Now for the tricky part. Once your dog is cleared from having an infection (or perhaps they never had one), now you're left dealing with the behavioral aftermath. There's a chance that your dog might need a refresher in house breaking. If you have a strong-willed dog like we were cursed with blessed with, you might have to take your puppy training up a notch. I recommend The Housebreaker! I cannot say enough good things about The Housebreaker. It'll stop the undesirable behavior of frequent accidents and it's not shameful or traumatic for your dog. Check us out at www.TheHousebreaker.com to find out how to order your very own Housebreaker. It's 100% satisfaction guaranteed. No risks, just results!

Saturday, June 15, 2013

Struggles with Housebreaking

It's the oldest story in the book. Family adopts adorable puppy. Puppy requires attention and training. Family loses interest in puppy. Puppy's habits get inconvenient. Family blames puppy or worse, gives up their new family member. You have to know that going into puppy-hood, you're going to have to put in the work. Just like you would a child or a garden. But, the good news is that a little bit of work in the beginning can offer a lifetime of reward.

Don't have unrealistic expectations of your puppy. In addition to being taken away from their litter mates and the only mother they know, they're also learning where they fit into their new families. You wouldn't scold a baby for crying or soiling their diaper, just and you shouldn't scold a puppy for having an accident.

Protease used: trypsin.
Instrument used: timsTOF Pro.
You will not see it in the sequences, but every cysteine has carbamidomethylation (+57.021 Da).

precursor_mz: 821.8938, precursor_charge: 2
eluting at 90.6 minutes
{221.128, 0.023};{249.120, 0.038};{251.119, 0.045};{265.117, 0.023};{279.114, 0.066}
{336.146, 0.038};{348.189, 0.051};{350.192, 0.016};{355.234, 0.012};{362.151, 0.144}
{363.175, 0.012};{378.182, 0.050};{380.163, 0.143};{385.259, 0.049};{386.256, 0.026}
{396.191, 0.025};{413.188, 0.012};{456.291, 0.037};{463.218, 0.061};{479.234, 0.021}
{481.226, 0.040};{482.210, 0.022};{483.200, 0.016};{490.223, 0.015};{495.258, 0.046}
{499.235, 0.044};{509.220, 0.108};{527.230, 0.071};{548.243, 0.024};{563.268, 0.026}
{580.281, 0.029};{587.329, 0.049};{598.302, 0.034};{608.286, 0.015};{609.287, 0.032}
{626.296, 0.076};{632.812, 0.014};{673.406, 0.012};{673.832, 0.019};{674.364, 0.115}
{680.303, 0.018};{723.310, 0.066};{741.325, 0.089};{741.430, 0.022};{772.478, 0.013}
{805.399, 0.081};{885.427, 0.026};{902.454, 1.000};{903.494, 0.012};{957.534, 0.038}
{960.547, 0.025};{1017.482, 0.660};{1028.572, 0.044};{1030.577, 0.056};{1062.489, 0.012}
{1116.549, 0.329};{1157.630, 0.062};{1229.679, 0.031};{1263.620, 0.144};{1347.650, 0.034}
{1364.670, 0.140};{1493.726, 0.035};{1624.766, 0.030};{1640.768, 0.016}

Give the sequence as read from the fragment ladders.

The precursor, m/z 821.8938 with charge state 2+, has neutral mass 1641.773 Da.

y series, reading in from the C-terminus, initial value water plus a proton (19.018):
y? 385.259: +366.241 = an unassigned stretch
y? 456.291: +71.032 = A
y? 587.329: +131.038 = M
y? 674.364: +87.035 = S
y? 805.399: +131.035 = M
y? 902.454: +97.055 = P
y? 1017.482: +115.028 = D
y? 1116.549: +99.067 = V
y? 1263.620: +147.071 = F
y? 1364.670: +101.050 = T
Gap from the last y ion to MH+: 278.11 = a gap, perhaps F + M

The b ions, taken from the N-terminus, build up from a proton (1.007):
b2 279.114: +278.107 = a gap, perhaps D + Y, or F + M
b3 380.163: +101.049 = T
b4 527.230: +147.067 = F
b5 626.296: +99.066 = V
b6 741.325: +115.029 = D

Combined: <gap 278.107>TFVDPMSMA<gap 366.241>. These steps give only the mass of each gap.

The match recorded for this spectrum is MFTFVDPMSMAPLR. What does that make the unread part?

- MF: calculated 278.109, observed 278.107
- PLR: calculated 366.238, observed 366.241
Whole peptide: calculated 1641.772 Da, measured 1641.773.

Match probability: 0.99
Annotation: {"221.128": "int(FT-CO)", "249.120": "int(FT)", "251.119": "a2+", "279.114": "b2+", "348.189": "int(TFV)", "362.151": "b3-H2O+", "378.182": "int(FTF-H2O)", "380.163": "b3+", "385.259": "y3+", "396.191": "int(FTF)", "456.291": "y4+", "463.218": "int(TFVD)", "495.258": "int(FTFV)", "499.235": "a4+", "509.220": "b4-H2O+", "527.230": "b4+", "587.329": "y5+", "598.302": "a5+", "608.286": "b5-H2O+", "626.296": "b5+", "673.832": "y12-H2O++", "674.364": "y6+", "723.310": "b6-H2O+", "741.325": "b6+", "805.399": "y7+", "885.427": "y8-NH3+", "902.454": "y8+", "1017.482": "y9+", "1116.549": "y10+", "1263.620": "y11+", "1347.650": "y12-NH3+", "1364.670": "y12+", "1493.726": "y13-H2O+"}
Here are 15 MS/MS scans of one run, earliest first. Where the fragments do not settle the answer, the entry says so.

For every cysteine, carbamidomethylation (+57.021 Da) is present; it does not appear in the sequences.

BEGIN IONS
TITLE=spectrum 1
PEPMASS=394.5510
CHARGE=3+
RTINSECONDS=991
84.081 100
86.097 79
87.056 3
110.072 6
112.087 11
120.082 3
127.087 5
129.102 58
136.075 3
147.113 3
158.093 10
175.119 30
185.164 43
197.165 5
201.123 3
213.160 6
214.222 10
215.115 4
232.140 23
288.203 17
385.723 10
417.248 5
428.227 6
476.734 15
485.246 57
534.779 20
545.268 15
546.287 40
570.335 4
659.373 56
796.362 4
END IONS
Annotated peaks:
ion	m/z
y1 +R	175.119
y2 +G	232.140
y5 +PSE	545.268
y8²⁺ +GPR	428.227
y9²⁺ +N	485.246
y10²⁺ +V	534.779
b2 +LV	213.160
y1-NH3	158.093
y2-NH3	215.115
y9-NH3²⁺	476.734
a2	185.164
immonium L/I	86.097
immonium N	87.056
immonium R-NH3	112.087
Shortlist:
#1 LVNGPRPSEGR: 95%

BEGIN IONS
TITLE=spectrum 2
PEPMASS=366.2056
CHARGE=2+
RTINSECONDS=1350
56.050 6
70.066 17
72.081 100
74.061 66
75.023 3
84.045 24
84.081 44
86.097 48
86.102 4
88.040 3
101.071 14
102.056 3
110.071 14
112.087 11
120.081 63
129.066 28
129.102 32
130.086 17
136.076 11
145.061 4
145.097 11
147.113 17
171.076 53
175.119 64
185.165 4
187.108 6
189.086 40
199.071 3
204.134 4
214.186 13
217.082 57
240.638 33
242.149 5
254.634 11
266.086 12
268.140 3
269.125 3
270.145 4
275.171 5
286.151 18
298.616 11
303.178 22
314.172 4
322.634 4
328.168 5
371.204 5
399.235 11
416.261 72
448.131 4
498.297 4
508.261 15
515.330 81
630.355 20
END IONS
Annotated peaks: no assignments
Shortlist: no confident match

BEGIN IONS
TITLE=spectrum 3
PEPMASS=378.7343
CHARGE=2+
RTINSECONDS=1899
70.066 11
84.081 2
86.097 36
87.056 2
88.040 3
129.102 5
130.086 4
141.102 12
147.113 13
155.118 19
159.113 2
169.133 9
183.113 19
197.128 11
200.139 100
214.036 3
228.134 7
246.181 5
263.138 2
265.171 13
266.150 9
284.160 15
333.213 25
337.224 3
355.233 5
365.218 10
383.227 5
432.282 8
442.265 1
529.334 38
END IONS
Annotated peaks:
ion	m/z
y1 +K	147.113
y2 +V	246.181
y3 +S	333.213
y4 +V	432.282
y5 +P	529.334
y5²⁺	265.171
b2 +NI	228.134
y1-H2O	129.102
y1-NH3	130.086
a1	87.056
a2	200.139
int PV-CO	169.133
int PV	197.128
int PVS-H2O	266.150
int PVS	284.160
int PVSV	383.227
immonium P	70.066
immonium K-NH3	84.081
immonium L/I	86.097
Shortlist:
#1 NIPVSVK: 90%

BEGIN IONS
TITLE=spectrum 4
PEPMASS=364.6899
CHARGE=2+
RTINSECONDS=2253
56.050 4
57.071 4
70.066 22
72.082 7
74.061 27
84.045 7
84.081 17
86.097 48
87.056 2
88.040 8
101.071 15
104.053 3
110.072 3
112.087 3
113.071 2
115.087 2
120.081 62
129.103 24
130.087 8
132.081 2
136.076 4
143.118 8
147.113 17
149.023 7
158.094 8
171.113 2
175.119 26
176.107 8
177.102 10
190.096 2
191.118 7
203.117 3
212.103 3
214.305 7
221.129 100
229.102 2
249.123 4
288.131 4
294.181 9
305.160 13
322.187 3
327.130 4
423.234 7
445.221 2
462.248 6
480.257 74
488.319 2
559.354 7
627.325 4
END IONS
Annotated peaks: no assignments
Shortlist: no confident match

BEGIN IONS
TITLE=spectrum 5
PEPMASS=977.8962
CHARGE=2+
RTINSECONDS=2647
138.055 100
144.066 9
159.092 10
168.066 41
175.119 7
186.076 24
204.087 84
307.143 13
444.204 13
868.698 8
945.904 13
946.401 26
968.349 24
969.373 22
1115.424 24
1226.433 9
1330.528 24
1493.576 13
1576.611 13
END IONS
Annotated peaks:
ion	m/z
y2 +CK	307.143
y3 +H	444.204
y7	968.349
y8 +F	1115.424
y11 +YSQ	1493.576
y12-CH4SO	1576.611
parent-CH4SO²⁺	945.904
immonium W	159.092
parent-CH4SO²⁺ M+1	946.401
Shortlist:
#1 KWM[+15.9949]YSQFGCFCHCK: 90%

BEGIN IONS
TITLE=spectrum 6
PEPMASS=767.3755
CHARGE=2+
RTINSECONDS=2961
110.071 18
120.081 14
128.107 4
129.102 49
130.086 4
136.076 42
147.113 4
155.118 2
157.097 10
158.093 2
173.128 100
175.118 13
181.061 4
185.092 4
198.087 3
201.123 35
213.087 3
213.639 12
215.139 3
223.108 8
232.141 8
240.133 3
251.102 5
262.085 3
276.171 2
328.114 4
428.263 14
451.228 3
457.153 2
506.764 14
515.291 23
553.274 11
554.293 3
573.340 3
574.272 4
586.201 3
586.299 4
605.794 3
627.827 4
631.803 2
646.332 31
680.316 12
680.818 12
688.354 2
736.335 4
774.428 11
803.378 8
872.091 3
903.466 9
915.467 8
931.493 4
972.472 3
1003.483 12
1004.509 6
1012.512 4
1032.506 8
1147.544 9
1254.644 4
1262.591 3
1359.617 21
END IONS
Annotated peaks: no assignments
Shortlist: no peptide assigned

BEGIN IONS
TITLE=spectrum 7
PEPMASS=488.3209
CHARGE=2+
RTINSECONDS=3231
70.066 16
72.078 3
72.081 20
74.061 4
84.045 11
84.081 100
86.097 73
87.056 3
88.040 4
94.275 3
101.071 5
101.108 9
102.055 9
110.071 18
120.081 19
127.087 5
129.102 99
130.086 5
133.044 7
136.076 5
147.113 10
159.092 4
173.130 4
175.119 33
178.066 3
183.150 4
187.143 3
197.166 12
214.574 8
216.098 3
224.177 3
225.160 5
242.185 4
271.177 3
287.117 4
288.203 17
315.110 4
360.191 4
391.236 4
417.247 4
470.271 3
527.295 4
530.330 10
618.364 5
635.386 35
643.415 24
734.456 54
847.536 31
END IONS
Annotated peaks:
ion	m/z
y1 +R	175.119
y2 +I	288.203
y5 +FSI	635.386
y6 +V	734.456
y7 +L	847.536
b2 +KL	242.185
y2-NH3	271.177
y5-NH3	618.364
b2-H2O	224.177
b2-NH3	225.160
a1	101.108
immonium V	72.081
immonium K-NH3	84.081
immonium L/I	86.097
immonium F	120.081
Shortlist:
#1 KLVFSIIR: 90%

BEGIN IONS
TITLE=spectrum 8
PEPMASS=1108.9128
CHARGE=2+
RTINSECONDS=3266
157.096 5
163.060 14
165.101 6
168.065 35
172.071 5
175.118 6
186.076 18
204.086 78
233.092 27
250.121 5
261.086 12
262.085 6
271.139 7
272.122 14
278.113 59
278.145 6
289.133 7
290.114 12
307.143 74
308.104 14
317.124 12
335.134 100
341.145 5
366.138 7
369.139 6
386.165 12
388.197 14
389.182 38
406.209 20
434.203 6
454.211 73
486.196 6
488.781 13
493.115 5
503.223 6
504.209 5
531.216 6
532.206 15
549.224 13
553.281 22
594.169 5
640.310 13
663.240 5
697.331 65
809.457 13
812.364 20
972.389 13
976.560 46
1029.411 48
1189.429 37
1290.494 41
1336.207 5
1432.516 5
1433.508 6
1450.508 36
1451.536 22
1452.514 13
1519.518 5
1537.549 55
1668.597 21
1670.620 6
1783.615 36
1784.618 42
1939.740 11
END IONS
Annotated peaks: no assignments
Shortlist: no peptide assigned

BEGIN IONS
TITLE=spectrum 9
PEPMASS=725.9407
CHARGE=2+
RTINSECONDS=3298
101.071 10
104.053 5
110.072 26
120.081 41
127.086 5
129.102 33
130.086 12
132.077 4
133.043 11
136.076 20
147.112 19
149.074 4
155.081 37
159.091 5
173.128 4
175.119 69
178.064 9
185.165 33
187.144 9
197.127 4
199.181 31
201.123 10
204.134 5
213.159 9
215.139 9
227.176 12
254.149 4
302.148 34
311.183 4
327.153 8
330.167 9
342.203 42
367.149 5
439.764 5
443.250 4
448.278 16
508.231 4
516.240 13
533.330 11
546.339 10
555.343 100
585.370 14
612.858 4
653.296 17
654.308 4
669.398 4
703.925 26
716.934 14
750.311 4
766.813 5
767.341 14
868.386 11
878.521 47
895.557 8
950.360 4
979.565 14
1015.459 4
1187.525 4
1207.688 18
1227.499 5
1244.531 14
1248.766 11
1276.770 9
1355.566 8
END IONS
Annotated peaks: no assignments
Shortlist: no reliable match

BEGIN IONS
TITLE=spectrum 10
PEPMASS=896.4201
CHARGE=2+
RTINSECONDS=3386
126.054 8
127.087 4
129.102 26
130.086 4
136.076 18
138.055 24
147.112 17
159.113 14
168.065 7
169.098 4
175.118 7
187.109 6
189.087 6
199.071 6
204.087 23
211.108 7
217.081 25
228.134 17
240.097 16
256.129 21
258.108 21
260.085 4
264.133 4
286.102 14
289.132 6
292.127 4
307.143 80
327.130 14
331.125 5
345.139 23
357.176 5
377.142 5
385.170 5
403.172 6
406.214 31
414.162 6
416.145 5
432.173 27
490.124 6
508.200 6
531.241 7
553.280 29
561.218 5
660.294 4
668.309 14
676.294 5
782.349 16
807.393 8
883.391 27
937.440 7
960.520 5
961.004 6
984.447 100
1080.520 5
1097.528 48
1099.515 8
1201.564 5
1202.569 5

During a puppy obedience class earlier this year I specifically remember one very important aspect of house training your dog. If your dog has free reign in your home and if you turn your back and become distracted, later you'll likely find a puddle or a pile somewhere in your house. When this occurs, the instructor suggested that we get a newspaper or a magazine. Roll it up really tight. And hit yourself in the head with it, because it's actually your fault that the pup had an accident. You can't ignore the puppy and not expect that he isn't going to make mistakes. I listened closely to this particular training tip because like a lot of dog owners, we REALLY struggled to house train our dog. After following all of the necessary components to house training, our dog was still having accidents. It was suggested that we bring out the big guns. We had to leash our dog inside our home and hang onto the end of the leash at all times. This was to ensure we'd catch him in the act before he had an accident.  I hated doing it. It seemed excessive and quite frankly, it was cumbersome. By the end of that L-O-N-G week, we were finally able to break my dog of his habits.

This could have all been avoided if I'd known about The Housebreaker. It would have produced the same results without the hassle of keeping my dog at my side for a week. At least if my pup regresses, I'll have a much better alternative. The Housebreaker is much more convenient and in my opinion produces quicker results, without punishing or shaming your animal. This naughty dog of mine wasn't my first and won't be my last, so I welcome any future dogs of mine to have housebreaking issues. With the help of The Housebreaker, I could house break even the most stubborn doggies. Bring it on!